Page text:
I stayed another night in Agri to give myself a day off. I wandered around the market on Saturday and was struck by how poor it was - a few beggars around, rubbish and rubble everywhere, buildings falling apart and a general air of scruffiness. If it had been the UK I would have scarpered sharpish, but I never felt threatened, though I was certainly subject to plenty of attention as a westerner. It was mostly good-natured.
The day off gave me chance to fix a puncture I'd picked up on the way into Agri, and fettle a few other things on the bike. I tightened the headset, which has been bothering me since, ooh, at least Hungary, adjusted the brakes and re-lubed the chain. It felt better when I hit the road.
Back on the D100 again: it's a wide and fairly smooth road and the navigation is simple. I had the choice of two routes to Van from Agri: the main road, which goes over two high passes (the one between Dogubayzit and Van is 2600 metres high), or the southern route which appeared to be less hilly on the map. The D100 promised views of Mt Ararat, so that decided it for me.
Shame it was such a hazy day. No views to speak of, so I was just plodding, as the road rose very gradually uphill over another 2000-metre high pass. Thanks to the roadworks I had an entire carriageway to myself for about five miles. Ice was forming in my beard again and the water in my bottles was freezing. I called into a truckers' cafe to warm up and thaw out.
These are always good places to visit. They're cheap and friendly and the food and tea are plentiful. There are usually two choices of meal: take it or leave it. Today, it was Mystery Meat, which took me right back to 1980s school dinners. Mmmm, tubes.
A few of the truckers offered me a lift to Iran once I'd told them my destination. I politely refused the offers, but I appreciated the generosity.
It was a good day; the only problem was a few encounters with dogs on the road. Most of the dogs can be chased by stopping and shouting, though it's a bit annoying when their owners let them chase after cyclists. But the sheepdogs are easily handled and it's the wild dogs you have to look out for. I was - there's no other word for it - hounded along the road by three dogs which emerged from the brush and crossed the carriageways to chase me. They were catching me, but they were scared away by an even more vicious pair of beasties flanking me from the other side. I stopped to make them back down, and an unusual stand-off developed. They'd back off when I shouted and always stayed outside range of my kicks, but as soon as I started cycling they gave chase, a-snarling and teeth a-snapping. Luckily, I had a Dog Dazer which I'd bought in Istanbul, and which emits a high-pitched noise which startles dogs when you aim it at them. I haven't used it much, but it kept the mutts distant enough while I pedalled away. I'm glad I had it, otherwise I might still be there.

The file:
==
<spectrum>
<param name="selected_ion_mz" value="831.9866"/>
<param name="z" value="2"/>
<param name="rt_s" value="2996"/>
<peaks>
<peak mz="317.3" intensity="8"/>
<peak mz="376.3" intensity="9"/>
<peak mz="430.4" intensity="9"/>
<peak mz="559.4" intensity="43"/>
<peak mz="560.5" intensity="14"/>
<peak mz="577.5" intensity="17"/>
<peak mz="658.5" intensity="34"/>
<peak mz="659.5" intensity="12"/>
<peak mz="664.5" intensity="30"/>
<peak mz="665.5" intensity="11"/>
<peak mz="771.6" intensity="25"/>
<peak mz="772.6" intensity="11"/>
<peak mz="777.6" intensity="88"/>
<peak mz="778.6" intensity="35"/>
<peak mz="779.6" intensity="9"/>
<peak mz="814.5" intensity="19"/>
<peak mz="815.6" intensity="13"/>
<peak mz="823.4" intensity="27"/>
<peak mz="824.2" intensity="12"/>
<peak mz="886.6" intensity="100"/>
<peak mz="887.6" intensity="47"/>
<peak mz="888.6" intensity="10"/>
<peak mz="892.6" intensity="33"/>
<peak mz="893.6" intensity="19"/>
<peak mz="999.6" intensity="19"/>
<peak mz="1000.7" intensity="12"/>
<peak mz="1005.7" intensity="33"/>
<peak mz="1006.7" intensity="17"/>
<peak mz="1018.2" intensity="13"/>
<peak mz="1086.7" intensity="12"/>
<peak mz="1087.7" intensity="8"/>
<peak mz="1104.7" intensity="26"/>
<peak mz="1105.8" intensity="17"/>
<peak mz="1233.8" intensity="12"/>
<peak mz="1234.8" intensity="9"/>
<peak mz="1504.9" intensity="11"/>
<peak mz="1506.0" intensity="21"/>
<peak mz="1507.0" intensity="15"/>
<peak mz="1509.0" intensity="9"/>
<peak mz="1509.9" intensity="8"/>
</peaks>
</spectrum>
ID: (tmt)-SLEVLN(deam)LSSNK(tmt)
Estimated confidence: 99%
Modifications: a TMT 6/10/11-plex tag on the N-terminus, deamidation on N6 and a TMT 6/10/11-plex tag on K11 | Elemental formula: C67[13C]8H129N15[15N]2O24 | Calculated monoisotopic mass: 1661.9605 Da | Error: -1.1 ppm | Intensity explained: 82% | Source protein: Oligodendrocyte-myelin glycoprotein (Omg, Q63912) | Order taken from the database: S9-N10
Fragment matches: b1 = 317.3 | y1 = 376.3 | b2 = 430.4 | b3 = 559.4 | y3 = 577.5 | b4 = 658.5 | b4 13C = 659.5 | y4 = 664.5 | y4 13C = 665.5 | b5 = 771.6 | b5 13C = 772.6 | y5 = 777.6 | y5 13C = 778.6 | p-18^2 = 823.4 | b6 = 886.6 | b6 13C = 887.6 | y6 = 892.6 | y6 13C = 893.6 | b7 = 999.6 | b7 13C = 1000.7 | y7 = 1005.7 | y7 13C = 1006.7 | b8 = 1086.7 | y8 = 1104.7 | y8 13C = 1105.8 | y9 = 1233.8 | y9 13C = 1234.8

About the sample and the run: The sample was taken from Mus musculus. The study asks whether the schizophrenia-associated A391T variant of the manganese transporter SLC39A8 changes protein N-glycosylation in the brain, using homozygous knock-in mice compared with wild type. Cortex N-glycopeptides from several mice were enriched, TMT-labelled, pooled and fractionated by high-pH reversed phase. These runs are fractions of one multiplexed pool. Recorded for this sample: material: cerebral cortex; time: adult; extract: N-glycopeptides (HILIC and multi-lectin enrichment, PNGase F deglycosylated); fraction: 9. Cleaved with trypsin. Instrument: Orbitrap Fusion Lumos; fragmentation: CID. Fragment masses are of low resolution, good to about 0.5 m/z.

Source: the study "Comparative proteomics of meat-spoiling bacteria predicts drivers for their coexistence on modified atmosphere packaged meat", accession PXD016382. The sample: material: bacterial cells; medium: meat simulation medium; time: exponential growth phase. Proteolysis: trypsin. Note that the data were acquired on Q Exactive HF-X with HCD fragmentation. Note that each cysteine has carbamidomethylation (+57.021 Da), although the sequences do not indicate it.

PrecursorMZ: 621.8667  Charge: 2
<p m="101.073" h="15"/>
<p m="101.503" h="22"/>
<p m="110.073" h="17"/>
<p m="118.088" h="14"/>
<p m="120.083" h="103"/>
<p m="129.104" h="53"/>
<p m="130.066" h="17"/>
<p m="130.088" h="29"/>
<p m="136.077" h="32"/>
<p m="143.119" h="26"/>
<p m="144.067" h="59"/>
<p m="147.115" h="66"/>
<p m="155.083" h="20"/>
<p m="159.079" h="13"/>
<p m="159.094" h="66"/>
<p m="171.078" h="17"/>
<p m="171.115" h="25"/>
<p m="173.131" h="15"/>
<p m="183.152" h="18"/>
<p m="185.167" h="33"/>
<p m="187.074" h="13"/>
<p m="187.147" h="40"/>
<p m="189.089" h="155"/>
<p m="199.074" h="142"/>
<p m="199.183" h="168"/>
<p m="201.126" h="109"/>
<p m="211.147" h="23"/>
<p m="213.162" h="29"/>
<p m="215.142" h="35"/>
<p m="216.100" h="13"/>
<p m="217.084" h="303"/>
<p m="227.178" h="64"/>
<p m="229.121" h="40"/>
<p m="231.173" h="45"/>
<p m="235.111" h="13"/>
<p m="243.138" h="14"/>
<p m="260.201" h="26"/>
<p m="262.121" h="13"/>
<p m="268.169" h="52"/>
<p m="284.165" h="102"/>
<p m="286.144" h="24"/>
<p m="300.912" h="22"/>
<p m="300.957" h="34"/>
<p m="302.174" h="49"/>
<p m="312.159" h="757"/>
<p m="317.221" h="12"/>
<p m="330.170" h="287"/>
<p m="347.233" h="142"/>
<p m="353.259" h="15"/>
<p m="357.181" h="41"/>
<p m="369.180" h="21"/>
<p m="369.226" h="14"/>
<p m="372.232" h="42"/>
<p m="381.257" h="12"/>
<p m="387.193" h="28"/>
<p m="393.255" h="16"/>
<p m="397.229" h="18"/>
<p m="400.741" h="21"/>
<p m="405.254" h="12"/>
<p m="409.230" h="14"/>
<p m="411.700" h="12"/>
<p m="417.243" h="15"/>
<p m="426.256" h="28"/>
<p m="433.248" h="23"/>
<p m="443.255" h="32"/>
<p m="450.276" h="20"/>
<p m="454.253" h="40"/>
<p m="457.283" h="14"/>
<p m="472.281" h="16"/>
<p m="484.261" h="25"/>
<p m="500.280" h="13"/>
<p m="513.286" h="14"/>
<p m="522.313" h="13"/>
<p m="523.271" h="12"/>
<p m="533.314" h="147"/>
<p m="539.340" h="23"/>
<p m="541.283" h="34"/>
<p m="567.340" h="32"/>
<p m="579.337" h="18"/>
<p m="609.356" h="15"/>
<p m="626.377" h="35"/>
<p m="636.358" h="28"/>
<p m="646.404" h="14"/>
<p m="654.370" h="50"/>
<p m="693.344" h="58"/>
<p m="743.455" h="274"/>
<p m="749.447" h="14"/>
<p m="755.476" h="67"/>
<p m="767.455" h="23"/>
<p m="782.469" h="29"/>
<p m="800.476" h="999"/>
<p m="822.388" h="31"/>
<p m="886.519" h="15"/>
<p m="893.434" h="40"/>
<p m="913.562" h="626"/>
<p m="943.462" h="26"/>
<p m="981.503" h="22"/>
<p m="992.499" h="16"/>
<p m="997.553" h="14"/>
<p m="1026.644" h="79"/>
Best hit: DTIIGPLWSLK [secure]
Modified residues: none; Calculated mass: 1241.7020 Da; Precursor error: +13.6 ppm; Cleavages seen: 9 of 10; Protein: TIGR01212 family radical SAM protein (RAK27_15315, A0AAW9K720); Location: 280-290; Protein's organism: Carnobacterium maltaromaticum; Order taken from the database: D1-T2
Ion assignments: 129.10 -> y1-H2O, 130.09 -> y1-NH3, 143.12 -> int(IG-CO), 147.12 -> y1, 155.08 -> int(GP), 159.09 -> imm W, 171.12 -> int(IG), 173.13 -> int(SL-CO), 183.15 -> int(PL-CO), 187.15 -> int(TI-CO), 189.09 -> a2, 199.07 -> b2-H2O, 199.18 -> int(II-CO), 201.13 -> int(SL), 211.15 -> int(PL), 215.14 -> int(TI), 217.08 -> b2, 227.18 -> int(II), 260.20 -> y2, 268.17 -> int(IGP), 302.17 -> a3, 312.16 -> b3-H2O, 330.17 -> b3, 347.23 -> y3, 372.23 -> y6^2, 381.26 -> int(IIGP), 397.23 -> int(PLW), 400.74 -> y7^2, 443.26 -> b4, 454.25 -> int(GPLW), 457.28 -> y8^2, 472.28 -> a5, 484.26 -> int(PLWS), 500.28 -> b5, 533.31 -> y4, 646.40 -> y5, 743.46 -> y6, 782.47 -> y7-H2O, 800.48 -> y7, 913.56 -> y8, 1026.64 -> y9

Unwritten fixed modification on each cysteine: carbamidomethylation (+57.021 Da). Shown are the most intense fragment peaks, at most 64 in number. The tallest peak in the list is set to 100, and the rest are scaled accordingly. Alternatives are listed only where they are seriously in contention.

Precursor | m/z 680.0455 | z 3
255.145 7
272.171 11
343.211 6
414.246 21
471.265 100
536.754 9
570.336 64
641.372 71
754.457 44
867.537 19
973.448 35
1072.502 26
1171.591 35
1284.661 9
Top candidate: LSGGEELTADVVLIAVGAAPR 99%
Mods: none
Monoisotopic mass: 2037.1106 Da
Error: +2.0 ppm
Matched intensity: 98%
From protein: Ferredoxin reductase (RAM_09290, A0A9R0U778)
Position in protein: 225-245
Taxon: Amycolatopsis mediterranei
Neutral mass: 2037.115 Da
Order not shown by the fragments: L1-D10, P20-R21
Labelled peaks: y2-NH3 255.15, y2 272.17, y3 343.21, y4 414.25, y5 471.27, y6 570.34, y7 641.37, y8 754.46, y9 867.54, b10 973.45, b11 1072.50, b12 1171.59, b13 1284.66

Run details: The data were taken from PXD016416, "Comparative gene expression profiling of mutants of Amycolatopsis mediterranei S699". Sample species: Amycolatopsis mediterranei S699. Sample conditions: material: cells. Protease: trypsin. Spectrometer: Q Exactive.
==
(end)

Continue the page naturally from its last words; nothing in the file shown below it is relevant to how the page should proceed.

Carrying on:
On the run into Dogubayazit the clouds started to lift and the great bulk of Ararat was revealed. I was very pleased that I'd chosen this route. Now, I have to decide whether to continue south to Van or to head straight for the border. I reckon I'll go to Van, unless the weather is especially foul tomorrow morning.